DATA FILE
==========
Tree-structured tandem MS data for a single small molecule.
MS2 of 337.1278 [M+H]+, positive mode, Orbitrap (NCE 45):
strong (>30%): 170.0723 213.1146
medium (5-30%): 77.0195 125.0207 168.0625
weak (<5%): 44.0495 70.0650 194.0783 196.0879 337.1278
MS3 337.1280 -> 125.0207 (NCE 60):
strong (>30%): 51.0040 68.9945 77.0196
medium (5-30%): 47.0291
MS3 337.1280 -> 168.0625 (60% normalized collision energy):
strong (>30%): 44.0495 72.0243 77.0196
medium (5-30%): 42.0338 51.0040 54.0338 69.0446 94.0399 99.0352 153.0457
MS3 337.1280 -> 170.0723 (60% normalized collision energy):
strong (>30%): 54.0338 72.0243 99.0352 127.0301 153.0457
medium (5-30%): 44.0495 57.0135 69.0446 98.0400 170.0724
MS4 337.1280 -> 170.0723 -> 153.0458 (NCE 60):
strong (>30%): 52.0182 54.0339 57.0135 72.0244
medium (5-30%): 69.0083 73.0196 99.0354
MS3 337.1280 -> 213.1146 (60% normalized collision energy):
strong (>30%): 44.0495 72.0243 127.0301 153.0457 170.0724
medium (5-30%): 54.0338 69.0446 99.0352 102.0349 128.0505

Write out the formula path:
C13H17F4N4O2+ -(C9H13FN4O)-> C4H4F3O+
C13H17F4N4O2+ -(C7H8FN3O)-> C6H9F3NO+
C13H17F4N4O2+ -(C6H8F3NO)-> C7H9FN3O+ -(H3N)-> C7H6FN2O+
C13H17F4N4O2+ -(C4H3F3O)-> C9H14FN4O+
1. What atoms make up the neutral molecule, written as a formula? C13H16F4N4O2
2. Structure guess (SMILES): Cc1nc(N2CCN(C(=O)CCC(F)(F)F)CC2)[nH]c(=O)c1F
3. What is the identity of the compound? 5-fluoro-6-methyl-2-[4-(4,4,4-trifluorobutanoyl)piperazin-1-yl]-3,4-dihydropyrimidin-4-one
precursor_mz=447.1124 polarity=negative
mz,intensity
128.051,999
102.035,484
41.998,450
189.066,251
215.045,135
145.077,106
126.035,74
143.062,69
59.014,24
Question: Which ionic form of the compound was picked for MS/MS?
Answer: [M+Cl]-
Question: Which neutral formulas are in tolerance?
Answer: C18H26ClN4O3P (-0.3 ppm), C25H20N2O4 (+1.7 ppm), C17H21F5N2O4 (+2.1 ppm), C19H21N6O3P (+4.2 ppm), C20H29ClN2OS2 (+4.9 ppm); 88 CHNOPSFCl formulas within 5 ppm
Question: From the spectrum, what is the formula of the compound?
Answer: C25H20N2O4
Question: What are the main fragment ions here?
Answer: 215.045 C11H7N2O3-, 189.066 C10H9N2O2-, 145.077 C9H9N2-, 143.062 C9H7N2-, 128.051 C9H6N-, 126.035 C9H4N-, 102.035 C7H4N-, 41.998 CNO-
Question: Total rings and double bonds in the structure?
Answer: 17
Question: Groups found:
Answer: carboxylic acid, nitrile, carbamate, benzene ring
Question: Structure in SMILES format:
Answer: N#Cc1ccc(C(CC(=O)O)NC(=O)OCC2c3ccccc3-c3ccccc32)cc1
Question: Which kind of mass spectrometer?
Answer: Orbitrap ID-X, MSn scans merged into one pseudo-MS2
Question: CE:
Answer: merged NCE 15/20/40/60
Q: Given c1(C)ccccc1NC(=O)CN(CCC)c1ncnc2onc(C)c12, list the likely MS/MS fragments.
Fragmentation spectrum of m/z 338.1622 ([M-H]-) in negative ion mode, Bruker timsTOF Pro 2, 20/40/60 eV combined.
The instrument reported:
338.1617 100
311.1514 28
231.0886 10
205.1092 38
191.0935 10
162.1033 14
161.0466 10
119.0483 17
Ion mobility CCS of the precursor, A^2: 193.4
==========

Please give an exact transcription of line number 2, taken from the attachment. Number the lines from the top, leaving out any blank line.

MS2 of 337.1278 [M+H]+, positive mode, Orbitrap (NCE 45):